The Commission is seeking comments on the following topics:
- The role of the Commission’s base ROE in investment decision-making and what objectives should guide the Commission’s approach;
- Whether uniform application of FERC’s base ROE policy across the electric, interstate natural gas pipeline and oil pipeline industries is appropriate;
- The performance of the DCF model;
- The composition of proxy groups;
- The financial model choice;
- The mismatch between market-based ROE determinations and book-value rate base;
- How the Commission determines whether an existing ROE is unjust and unreasonable under the first prong of FPA section 206; and
- The mechanics and implementation of the models.
Commissioners comment on NOIs
“The policies we put in place for transmission today will have a huge impact on shaping the grid of tomorrow,” Chatterjee said.
“Given the complexity and scale of building new transmission projects, the decisions my colleagues and I make now will have impacts for decades to come,” he said.
“What all this boils down to is the fact that getting these policies right will be critical to ensuring that the energy revolution we’re currently undergoing results in more reliable services and lower prices for customers,” the FERC Chairman went on to say.
“To that end, I think the two NOIs we are issuing today are an important step towards getting our transmission policies right,” Chatterjee said.
He believes that the transmission incentives NOI “really tees up the question of what kinds of transmission projects does the Commission want to incent. In particular, I think it asks very important questions about whether the Commission should be focused on incentivizing projects with risks and challenges or thinking more broadly about the reliability and economic benefits that transmission projects can provide.”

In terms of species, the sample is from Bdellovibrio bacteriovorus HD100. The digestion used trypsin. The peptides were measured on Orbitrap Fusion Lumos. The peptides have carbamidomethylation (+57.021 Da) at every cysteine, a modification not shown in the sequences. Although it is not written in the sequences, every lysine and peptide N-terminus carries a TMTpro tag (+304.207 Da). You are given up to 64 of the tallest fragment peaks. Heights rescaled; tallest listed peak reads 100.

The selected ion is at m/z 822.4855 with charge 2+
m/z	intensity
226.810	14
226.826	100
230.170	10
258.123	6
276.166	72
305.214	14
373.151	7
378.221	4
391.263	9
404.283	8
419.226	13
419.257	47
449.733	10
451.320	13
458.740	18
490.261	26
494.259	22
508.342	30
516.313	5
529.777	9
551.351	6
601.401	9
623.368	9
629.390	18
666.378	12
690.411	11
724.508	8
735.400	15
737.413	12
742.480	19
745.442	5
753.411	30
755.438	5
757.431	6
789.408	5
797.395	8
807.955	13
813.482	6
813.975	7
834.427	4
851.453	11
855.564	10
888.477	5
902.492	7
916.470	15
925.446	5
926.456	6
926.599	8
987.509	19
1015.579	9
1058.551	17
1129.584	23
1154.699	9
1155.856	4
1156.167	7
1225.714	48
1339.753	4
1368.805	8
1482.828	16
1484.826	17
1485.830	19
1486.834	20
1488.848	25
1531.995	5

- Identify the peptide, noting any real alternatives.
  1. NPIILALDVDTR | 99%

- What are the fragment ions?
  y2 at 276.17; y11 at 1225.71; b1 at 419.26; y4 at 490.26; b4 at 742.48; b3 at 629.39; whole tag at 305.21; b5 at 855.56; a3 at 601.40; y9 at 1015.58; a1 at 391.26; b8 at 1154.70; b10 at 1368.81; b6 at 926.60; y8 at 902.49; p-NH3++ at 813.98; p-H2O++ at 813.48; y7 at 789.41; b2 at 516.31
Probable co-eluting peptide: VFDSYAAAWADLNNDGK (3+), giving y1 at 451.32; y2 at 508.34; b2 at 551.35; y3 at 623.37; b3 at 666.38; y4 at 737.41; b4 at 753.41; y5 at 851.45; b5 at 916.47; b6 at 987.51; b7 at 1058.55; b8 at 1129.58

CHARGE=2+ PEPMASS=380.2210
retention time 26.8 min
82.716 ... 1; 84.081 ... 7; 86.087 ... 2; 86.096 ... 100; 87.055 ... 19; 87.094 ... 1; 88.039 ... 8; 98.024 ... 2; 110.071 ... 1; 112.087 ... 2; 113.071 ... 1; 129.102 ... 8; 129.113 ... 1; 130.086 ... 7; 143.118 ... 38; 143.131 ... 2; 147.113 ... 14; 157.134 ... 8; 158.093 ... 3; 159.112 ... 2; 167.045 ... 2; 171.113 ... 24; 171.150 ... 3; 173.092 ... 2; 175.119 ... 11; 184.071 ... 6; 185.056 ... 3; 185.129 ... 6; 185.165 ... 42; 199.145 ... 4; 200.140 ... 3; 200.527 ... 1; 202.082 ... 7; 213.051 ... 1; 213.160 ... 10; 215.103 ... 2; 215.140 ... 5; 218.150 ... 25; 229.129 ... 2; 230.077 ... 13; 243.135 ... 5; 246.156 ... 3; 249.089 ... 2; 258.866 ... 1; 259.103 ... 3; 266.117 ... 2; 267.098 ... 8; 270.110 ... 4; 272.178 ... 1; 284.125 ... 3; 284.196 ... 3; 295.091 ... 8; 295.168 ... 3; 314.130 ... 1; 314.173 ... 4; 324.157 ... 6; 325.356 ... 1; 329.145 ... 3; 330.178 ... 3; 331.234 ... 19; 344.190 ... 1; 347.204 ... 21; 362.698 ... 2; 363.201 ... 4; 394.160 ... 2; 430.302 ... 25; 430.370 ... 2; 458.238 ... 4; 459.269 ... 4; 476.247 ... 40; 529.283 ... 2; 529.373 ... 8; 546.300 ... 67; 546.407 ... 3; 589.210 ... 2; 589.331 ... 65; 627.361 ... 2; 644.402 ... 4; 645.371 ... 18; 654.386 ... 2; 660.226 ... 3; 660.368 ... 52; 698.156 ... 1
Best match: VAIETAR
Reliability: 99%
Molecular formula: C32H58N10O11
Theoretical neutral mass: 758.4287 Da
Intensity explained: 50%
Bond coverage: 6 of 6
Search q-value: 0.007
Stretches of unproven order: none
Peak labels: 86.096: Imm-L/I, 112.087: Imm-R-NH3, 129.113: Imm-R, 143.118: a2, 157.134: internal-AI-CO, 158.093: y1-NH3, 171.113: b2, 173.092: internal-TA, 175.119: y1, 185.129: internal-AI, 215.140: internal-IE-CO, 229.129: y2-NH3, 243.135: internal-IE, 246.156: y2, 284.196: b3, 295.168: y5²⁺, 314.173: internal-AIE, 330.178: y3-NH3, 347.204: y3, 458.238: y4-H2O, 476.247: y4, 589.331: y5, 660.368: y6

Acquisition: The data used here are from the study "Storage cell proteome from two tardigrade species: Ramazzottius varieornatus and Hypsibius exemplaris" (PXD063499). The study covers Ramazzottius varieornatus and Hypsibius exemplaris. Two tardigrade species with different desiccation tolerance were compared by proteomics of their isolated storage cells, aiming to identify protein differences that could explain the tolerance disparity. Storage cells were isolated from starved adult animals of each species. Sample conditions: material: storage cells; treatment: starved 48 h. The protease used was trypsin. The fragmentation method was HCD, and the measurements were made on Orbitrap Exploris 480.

Commissioner Cheryl LaFleur said that with respect to the transmission incentives NOI, “I believe it’s a good time to take a fresh look at our incentives policies” to see if reforms are needed to better align FERC’s policies with the goals set forth in Section 219 of the FPA.
“At bottom, Section 219 was by its very terms intended to help attract investment in transmission needed to serve customers and we should be vigilant that the Commission’s policies accomplish those objectives while ensuring just and reasonable rates,” she said.
Commissioner Richard Glick said that “both of these NOIs reflect the healthy tension that exists with regard to the Commission’s transmission policies.”
On the one hand, FERC wants to encourage investments in transmission that can produce important benefits such as greater reliability and reduced congestion, among other things, he noted.
“On the other hand, we have a responsibility under the Federal Power Act to ensure that transmission rates do not exceed just and reasonable rates,” Glick said.
“In other words, we want to provide the right investment environment for companies seeking to build transmission or improve the efficiency of their existing facilities, but we don’t want these companies to charge excessive rates.”
Glick said that he is particularly interested in “seeing some of the comments submitted on our incentive policy. As everyone knows, Section 219 of the Federal Power Act authorizes the Commission to grant transmission owners certain incentives. But it is not clear to me that, in some cases, that the incentives that we are handing out are actually incenting anything.”
He said that if “we are going to design the right approach, we need to be reasonably certain the incentives are necessary or whether the investments in question would occur anyway. In other words, we shouldn’t be handing out what some people refer to as FERC candy, without actually achieving something beneficial in return.”
Deadline for comments
Initial comments on the NOIs will be due 90 days after the date of the NOI’s publication in the Federal Register. Reply comments will be due 120 days after the date of publication in the Federal Register.
The NOI proceedings will likely address a number of issues that were the subject of a resolution approved by American Public Power Association members at the Association’s Legislative Rally in Washington, D.C., in late February.
In the resolution, the Association urges FERC to implement and enforce transmission planning, cost recovery, and incentive policies to contain rising transmission costs.